How a web design expert recommends approaching site redesigns
An interview with GA Creative principal Jeff Welsh, a master of design who helps businesses tell their stories.
There’s no question that having a user-friendly website is an important business asset. Often, teams know their current site isn’t meeting expectations, but aren’t sure when or how to embark on a redesign. That’s because designing a website requires an investment of time and budget. It’s a worthwhile investment when the resulting site will pay off in terms of supporting your business strategy and enabling more effective branding, marketing and lead generation efforts. But what does a website redesign process entail? We turned to GA principal Jeff Welsh for his insights.
When a client asks you to design a website, what are the first questions you ask? If I’m talking with a client that feels a website redesign is in order, the most important thing for me to understand is, “What do you want your new website to accomplish?” Does the site need to:
Present information in a new way about your products or services?
Generate inbound leads?
Enable customers to access/send account data or support information?
Knowing what functions the site needs to have informs the technical requirements and impacts the way the site should be designed.
The other question I ask is, “What’s not working with your current site?” The answer tells me what the client likes and dislikes and helps me understand what a successful website will look like for them.
Lastly, I ask, “What other websites do you like and why?” This gives me a sense of what style, image type, colors or even layouts they respond to.
Walk through GA Creative’s design process. What steps do you take and how involved should clients expect to be? Clients are very involved in each step of the process. It’s important for us to get as much information as possible before we start designing. We start with a creative brief. To inform the brief, the client can fill out a questionnaire, or we can interview all the key stakeholders and compile the findings. This document serves as the designer’s guidepost for developing creative concepts. Every design decision, including fonts, color choices and style, maps to the direction provided in the creative brief.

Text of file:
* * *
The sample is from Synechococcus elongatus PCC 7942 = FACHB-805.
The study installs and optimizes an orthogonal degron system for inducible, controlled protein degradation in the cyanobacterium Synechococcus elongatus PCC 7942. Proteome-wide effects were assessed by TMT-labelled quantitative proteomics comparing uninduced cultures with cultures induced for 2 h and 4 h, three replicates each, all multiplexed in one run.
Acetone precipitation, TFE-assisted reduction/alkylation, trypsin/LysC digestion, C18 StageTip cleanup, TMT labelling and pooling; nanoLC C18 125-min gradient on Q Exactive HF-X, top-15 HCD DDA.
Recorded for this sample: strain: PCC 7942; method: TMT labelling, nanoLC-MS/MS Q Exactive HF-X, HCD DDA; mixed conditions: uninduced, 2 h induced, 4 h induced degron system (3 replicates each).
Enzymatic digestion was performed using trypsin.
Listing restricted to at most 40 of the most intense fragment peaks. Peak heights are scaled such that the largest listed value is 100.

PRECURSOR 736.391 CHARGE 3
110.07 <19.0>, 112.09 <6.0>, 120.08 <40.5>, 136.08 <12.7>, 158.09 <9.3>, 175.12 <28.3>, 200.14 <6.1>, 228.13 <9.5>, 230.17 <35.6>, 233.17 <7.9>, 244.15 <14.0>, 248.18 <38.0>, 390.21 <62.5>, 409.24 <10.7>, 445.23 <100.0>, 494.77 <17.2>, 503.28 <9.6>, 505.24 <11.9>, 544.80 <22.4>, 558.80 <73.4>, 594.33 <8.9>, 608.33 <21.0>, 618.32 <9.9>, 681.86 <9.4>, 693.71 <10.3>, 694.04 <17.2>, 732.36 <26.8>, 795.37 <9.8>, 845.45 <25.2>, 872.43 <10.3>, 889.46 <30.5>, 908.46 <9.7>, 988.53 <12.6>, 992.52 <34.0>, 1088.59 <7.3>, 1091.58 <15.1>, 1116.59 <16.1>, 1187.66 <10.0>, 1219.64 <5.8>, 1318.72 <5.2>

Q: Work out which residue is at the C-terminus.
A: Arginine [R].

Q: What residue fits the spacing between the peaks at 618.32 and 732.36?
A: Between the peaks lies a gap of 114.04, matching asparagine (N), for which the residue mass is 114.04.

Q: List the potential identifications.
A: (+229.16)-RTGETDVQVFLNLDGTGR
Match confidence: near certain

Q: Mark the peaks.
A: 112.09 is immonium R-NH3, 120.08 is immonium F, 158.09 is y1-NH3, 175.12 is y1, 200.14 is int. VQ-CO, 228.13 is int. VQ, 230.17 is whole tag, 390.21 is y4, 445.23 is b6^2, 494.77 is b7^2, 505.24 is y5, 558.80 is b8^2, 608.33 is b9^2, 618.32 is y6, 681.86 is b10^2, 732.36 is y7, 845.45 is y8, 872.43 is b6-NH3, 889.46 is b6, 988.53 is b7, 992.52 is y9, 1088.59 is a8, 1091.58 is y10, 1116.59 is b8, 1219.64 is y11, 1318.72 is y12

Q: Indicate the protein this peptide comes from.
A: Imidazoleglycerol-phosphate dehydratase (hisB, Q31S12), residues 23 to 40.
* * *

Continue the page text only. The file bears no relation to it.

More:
How do you incorporate current design trends in your work? While it’s important to stay abreast of current trends, incorporating trends into your work is a way to guarantee it will become dated sooner rather than later. Trends by their very nature are fleeting and they often won’t reflect your client’s brand values. Trends also are what everyone else is doing, so if the point is to stand out, I would avoid what’s trending. It’s more about following best practices.
How do you make sure that the developers understand your designs and implement them correctly? Good communication is always key. Before we present anything to a client, we share our design ideas with the developer to make sure we’re not proposing something that is impossible or very expensive to create. Later when we’re finalizing the design, we meet again with the developer and walk them through the site and go over all the various details. We also create a detailed document called a red line that tells the developer everything they need to know: all the measurements, fonts, colors and images so they can refer to it when they are building the site.
Talk about one of your web design projects and what made it successful? We recently designed a website with the purpose of generating sales leads using content marketing—and it needed to be live in 4 months. In order to meet the aggressive deadline, we designed and built sections of the site on a rolling basis in sprints. In order for this to work—building pages before all pages had been designed—the design not only had to satisfy the creative brief, but also needed to be simple and flexible enough to allow for just about any type of content and functionality required.
The design we used broke the content into individual sections on the page. Each section could be added to or removed from the page without affecting the overall design. It was immensely freeing to be able to move content around easily and allowed for quick design of the pages.
This process also required weekly meetings with the client and developer, which eliminated miscommunications along the way and resulted in a smooth build. The finished result was a fantastic new site that met the client’s needs and aggressive deadline.